Ghastly – Death Velour (Finnish Death Metal Tho)

Man that Finnish death metal sound. How I forgot! How I could go on about it forever, though this is only the second band in memory I liked from Finland. Out of any country plugging the death metal hole till bursting, Sweden is the one that consistently gets the attention. Not because it's all so good, because trust me it isn't, but because damn those Swedes just steal all the love because status quo don't you know? Out of any country, in my opinion, Finland is really the one that keeps manipulating the genre until "Finnish death metal" is soon to become a genre in itself. Thought it was Sweden? Some bands cool there, yeah, but not like this. Death Velour will show you why, and I feel bad this is the first 20 Buck Spin release I've reviewed in quite awhile. Since the guy lives near my parents, maybe when I visit home next he won't mind if I randomly knock of his door because trust me will happen. Check under your bed, bro.

  

I was pretty sure Ghastly was Finnish as soon as I passed the introductory, atmospheric track of Death Velour, and I probably didn't need to verify it, but I had to to make sure I wasn't a total idiot when I published this. They've been around for almost 10 years now, but this is their greatest work to date. Ghastly, such a great name, and it provides a good sense of the music itself. And that cover by the elusive Riikka Pesonen, do love. But let's get to it so you can close your browser already. Death Velour presents a highly nontraditional approach to death metal, but with that typical edge of the recent Finnish type where you don't feel you've strayed too far from the path but you're so cool for letting your toe enter the weeds. Ghastly are more delicate with their sound and themes, if the album title's poetic reference to a shroud didn't give it away. The drums focus less on power and more on atmosphere, like the music itself, with the bass pulsating like a stroke-affected heart, and the riffs draping over your head rather than pounding until the skull cracks. Some have called this "doom", but that's deceptive, because slow it is most certainly not, but yet it does not concern itself with speed, either. Death Velour is like sipping upon a fine, stagnant water seeping from coffins. It's eerie, but completely avoids the conundrum of "spooky" bands who are only frightening in that they are serious. Ghastly bend the typical themes into pleasing shapes that won't fail to please, and will fail to embarrass.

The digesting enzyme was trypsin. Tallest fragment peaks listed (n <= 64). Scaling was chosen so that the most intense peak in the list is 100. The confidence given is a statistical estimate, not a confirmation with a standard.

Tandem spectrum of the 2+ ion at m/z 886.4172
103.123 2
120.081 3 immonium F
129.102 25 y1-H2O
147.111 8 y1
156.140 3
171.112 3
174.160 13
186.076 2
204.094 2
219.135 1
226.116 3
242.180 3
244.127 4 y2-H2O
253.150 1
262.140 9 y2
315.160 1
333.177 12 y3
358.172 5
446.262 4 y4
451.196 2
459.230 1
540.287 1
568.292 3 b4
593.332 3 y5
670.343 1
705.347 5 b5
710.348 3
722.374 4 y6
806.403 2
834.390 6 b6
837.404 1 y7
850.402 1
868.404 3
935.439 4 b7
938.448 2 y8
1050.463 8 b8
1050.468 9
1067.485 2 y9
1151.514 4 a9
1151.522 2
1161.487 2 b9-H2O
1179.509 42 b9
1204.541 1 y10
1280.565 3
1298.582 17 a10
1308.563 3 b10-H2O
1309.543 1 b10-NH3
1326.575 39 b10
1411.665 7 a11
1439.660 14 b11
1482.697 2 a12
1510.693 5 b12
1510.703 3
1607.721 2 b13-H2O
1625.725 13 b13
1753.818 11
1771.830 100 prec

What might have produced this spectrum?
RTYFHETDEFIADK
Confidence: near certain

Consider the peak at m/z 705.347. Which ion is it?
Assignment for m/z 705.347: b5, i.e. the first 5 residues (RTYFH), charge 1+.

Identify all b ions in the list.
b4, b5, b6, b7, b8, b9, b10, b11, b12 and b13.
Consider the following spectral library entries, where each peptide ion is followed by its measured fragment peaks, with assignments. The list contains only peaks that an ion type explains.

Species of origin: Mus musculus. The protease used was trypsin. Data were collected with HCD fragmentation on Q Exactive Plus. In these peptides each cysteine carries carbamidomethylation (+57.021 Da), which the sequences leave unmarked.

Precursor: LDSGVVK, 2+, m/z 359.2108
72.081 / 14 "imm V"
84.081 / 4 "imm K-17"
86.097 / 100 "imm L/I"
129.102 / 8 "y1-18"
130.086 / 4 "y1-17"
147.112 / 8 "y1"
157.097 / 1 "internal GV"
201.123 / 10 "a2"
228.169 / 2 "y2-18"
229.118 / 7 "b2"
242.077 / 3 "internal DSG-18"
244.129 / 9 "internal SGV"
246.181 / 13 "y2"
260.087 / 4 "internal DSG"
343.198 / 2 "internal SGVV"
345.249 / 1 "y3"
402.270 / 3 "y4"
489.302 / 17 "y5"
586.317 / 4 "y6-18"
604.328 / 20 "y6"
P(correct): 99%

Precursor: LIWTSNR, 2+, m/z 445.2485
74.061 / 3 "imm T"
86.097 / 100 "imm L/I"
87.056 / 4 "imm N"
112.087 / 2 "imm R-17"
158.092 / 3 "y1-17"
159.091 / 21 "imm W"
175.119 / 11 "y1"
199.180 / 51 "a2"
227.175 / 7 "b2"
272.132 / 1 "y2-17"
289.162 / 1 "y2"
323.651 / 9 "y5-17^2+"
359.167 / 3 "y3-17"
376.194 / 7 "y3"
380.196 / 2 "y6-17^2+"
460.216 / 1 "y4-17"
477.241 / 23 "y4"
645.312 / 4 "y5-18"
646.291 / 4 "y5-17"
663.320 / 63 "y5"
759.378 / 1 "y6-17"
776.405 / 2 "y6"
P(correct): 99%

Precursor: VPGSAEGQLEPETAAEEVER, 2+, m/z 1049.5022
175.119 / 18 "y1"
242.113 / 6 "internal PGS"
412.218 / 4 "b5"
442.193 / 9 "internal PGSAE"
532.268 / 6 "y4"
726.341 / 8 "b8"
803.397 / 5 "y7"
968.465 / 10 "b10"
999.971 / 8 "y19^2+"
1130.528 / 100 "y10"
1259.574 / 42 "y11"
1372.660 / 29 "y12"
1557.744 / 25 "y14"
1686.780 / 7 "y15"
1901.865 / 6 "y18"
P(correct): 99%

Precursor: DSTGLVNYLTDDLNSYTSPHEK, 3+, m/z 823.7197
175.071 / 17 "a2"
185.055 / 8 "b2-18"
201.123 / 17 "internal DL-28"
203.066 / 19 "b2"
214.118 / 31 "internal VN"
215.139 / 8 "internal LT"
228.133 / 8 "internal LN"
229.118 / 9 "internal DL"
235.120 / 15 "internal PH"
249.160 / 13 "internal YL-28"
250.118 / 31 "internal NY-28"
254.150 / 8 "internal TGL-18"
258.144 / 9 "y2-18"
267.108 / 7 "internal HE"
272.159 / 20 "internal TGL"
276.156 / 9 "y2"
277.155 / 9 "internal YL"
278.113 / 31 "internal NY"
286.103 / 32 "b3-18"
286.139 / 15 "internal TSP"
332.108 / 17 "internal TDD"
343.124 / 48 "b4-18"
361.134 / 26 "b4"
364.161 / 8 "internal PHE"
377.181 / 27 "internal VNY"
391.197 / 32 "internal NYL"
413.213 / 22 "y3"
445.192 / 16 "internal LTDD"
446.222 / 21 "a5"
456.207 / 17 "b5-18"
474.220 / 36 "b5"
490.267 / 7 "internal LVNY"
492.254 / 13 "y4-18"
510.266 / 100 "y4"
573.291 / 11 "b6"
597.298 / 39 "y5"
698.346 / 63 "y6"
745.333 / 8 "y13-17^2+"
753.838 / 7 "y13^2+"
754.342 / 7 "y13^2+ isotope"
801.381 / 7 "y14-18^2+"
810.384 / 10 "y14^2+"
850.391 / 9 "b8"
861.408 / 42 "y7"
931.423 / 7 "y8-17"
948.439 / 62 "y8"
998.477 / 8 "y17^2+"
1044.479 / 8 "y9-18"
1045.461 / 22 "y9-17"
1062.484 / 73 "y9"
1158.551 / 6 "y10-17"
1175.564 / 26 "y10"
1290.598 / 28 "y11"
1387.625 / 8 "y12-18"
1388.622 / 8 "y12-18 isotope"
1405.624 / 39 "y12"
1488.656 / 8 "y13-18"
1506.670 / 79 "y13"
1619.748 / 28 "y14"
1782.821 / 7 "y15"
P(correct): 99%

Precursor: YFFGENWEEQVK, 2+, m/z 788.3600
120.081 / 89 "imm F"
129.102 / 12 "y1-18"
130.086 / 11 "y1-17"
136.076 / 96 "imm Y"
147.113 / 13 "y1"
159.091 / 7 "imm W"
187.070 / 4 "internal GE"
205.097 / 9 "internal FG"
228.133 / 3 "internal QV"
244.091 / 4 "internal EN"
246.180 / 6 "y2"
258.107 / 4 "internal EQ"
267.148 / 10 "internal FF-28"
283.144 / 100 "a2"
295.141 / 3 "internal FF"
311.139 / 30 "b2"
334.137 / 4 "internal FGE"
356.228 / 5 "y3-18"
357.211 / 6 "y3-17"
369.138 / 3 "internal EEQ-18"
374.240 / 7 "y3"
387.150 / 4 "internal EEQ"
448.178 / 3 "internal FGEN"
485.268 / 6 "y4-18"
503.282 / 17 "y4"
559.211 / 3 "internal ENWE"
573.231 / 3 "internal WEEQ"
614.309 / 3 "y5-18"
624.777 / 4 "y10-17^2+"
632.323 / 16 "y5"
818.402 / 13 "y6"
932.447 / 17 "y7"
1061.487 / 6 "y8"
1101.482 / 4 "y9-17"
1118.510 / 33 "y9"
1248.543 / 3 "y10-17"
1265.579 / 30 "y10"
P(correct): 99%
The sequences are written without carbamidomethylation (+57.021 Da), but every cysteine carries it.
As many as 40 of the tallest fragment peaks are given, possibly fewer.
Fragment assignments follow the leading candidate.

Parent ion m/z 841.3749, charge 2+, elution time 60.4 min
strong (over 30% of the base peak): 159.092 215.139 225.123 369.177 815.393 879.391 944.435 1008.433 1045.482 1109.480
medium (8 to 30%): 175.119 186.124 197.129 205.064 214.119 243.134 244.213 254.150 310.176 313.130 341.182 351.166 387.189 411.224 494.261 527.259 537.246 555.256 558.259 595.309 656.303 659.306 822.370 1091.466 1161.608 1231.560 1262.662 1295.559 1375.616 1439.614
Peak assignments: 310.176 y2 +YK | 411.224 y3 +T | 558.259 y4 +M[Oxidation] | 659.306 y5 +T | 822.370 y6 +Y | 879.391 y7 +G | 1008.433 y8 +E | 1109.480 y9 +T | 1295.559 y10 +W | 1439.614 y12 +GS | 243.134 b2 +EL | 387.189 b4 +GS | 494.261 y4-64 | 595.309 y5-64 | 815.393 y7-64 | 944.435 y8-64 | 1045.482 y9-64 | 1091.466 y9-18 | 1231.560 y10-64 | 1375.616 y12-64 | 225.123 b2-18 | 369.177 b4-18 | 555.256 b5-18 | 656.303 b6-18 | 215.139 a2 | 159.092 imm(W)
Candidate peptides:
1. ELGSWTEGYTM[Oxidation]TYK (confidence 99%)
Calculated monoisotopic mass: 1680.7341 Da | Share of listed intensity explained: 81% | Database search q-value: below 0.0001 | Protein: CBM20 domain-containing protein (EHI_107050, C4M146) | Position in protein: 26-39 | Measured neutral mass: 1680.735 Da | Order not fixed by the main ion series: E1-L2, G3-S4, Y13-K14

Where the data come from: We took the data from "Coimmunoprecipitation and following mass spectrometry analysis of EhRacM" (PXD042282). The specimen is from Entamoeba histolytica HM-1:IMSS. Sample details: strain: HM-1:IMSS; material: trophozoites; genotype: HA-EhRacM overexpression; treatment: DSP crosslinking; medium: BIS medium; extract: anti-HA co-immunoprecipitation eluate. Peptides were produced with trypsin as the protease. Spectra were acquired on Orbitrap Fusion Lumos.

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Written by Stanley Stepanic

Ghastly – Death Velour
20 Buck Spin
4.3 / 5